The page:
HALIFAX, Nova Scotia -- A young Canadian man won't serve jail time after pleading guilty to taking a photo of an alleged 2011 sexual assault, a case that's drawn outrage across Canada and globally, reports the BBC.
The family of the victim, 17-year-old Rehtaeh Parsons, said the Novia Scotia girl was tormented for months after a digital photo of the alleged November, 2011 gang rape was circulated around her school.
In April 2013, Parsons attempted suicide at her home, and later died after being taken off life support, according to news reports.
The Royal Canadian Mounted Police initially said there weren't enough grounds to lay charges after consulting with Novia Scotia's Public Prosecution Service, but re-opened the investigation a week after Parson's death, saying someone stepped forward with new information.
Two teens were arrested in the case in August of 2013. One was charged with two counts of distributing child pornography, and the other was charged with making and distributing child pornography.
Now 20, the man who was charged with making child pornography hasn't been identified because he was 17 at the time of the incident. He pleaded guilty and was sentenced Thursday to a conditional discharge, including 12 months of seeing a probation officer, reports the BBC.
On Thursday, Judge Gregory Lenehan reportedly the act shown in the photo was "vile."
"You did in a few seconds set in motion a series of events that led to a great deal of shame, humiliation, anger, despair, anguish, loss, hurt and destruction," Lenehan told the man, reports the BBC.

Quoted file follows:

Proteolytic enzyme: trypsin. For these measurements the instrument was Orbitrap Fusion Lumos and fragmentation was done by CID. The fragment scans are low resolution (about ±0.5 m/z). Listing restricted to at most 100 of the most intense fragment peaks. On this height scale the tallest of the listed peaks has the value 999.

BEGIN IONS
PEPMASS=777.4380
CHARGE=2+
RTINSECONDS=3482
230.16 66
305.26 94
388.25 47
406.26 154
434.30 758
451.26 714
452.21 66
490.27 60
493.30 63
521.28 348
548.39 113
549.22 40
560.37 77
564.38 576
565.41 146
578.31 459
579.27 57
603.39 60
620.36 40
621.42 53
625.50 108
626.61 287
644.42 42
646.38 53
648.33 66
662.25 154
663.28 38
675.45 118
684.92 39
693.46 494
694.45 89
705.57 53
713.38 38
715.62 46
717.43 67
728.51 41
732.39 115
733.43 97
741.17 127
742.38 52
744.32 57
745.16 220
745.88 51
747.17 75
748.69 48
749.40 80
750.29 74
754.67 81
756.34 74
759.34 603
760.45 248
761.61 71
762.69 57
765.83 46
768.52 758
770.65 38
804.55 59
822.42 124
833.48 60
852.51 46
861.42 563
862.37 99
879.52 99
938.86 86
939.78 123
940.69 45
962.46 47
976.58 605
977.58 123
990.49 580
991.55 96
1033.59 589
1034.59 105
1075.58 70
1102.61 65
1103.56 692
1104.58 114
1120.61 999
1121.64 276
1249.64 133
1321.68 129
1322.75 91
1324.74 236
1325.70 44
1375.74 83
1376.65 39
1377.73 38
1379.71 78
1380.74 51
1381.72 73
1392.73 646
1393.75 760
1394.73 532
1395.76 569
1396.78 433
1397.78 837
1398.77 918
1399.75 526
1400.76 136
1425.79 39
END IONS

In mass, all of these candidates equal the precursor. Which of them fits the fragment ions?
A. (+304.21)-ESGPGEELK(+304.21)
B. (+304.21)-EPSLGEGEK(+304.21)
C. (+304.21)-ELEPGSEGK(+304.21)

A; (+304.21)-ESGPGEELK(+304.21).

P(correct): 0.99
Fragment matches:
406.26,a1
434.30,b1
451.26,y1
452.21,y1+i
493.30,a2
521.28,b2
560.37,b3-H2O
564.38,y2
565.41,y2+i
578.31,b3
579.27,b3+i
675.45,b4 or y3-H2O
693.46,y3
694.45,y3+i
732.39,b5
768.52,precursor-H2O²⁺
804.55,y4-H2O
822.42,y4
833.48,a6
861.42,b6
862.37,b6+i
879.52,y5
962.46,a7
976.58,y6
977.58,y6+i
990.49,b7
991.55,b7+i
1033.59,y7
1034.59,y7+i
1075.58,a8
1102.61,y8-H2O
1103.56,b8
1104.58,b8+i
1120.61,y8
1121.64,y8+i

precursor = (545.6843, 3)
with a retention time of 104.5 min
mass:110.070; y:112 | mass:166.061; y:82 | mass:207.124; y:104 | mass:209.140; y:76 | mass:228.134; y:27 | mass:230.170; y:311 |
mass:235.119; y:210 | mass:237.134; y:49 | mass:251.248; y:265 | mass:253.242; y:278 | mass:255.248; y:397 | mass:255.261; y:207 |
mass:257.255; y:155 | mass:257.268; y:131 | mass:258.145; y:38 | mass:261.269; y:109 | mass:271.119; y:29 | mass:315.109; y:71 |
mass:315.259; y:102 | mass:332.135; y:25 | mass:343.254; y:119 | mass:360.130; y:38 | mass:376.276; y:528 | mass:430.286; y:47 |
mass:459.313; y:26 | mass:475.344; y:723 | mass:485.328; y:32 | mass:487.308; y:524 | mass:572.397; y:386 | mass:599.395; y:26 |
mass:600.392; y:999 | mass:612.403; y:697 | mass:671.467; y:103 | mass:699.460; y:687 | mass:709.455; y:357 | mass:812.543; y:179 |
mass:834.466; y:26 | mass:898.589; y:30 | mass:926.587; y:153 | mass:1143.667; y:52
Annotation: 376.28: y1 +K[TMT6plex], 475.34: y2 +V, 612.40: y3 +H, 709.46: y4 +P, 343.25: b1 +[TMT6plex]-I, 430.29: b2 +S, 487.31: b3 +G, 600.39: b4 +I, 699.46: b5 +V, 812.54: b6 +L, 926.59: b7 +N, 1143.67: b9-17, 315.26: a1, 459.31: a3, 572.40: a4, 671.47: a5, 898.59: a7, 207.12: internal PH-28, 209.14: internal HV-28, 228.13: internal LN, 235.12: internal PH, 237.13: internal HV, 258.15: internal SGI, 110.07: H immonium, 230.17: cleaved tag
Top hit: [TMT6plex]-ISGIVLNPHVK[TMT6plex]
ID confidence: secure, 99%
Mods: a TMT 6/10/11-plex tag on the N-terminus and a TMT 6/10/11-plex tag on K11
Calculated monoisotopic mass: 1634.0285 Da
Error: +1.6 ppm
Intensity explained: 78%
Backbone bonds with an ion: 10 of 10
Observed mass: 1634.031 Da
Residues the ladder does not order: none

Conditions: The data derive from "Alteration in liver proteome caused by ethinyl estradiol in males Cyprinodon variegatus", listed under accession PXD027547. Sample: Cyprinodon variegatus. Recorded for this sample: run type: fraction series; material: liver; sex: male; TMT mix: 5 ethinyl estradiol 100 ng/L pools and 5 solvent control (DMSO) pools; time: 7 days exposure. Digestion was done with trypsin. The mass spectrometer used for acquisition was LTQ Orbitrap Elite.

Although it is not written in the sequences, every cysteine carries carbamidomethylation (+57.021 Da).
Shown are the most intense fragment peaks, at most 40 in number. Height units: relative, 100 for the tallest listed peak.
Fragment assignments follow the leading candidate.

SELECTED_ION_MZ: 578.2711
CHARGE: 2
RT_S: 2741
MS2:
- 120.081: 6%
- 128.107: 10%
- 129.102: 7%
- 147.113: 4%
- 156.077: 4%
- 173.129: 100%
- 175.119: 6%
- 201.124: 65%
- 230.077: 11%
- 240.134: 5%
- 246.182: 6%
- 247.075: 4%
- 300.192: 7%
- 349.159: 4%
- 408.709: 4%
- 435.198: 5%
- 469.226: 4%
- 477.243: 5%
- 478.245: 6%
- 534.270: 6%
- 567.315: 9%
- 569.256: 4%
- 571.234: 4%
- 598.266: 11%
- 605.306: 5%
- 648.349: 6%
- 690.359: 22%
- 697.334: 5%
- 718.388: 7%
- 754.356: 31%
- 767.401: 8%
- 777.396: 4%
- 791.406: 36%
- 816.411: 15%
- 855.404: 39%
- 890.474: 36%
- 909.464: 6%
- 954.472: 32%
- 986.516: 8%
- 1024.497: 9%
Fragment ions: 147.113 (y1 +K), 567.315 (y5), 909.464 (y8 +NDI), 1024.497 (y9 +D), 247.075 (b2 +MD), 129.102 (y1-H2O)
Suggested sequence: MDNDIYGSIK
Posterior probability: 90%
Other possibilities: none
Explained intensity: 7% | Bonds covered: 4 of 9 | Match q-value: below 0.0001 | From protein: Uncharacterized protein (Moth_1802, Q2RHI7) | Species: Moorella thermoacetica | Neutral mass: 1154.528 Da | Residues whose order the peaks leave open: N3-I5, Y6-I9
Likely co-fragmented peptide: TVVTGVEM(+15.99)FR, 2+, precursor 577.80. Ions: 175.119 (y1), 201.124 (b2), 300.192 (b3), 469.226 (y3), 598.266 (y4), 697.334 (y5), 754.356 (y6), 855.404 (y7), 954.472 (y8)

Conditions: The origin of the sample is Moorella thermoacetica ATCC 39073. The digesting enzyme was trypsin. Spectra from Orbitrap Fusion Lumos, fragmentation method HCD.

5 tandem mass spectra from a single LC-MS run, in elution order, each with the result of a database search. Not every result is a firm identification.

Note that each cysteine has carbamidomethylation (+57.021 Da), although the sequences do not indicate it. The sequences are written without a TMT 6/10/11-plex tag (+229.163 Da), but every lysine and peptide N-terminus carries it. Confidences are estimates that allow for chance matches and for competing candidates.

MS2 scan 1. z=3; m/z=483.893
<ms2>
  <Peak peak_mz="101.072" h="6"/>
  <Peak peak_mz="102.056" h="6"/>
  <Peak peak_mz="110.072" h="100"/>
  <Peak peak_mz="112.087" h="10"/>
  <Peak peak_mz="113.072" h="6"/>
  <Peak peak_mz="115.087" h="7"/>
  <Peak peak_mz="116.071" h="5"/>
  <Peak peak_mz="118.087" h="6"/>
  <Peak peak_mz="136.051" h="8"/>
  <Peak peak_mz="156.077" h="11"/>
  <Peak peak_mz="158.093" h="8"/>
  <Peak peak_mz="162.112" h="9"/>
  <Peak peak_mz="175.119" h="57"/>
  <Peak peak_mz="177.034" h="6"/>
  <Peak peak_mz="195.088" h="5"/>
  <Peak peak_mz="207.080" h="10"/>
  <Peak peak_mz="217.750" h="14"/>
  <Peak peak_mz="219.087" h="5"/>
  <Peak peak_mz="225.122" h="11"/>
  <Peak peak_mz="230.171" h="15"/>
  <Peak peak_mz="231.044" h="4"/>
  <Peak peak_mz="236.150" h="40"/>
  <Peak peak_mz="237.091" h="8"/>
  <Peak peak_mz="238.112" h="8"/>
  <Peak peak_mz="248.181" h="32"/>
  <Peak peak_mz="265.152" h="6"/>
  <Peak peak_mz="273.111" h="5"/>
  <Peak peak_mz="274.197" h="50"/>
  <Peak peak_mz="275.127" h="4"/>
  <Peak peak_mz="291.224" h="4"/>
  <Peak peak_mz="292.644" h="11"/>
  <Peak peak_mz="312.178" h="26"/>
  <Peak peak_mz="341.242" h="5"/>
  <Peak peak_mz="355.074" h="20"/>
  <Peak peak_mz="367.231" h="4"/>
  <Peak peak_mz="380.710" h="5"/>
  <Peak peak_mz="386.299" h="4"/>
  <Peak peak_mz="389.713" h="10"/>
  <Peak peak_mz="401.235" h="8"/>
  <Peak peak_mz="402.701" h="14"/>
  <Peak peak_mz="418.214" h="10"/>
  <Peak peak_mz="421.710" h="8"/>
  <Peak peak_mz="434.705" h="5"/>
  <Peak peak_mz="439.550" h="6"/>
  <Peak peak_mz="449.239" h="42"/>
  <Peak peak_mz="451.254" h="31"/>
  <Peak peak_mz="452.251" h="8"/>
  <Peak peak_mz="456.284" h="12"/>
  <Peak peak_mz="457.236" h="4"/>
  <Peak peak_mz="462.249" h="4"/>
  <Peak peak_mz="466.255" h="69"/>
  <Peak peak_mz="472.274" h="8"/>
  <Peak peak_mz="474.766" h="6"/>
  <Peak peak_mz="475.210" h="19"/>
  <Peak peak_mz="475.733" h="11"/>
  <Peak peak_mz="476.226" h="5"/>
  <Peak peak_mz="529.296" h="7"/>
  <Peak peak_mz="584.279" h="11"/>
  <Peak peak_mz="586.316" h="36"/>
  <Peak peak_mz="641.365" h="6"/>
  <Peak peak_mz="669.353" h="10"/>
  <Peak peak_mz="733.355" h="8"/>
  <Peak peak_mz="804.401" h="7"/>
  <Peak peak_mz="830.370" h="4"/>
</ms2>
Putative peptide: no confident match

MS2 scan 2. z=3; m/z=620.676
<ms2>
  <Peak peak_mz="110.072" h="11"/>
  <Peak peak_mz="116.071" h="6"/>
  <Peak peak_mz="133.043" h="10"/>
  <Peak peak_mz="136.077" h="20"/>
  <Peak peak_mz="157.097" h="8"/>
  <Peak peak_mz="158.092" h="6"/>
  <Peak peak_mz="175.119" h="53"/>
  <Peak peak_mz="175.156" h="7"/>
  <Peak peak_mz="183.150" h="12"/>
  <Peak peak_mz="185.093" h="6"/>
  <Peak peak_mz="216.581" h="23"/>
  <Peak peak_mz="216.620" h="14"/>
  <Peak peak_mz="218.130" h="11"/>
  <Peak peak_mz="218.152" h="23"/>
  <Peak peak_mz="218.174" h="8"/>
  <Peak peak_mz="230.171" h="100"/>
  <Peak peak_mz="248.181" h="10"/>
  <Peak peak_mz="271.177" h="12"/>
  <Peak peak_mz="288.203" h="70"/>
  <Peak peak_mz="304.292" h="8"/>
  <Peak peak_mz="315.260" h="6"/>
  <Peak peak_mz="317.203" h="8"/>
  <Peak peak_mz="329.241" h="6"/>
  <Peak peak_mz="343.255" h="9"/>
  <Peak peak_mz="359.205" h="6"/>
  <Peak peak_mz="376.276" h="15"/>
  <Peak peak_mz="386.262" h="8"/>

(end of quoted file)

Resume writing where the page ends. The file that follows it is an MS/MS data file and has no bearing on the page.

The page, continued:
The Canadian media has been banned from publishing Parson's name because she is an alleged victim of child pornography, reports the BBC. Citizens, journalists and Parsons' family have taken to social media to protest the ruling, using the hashtags, #youknowhername and #rehtaehparsonsishername.
Many have also protested the man's sentence. However, in a posting on a memorial Facebook page, Parsons' mother said the judge "understood the many layers of suffering Rehtaeh endured."
"When I ask myself what would justice look like for me to make this right? There is nothing that will bring my daughter back," she wrote. "I can't go back in time so what is justice? A jail cell? What would jail do to help the situation? We need to pray for that male that he becomes the type of person the judge hoped he would become."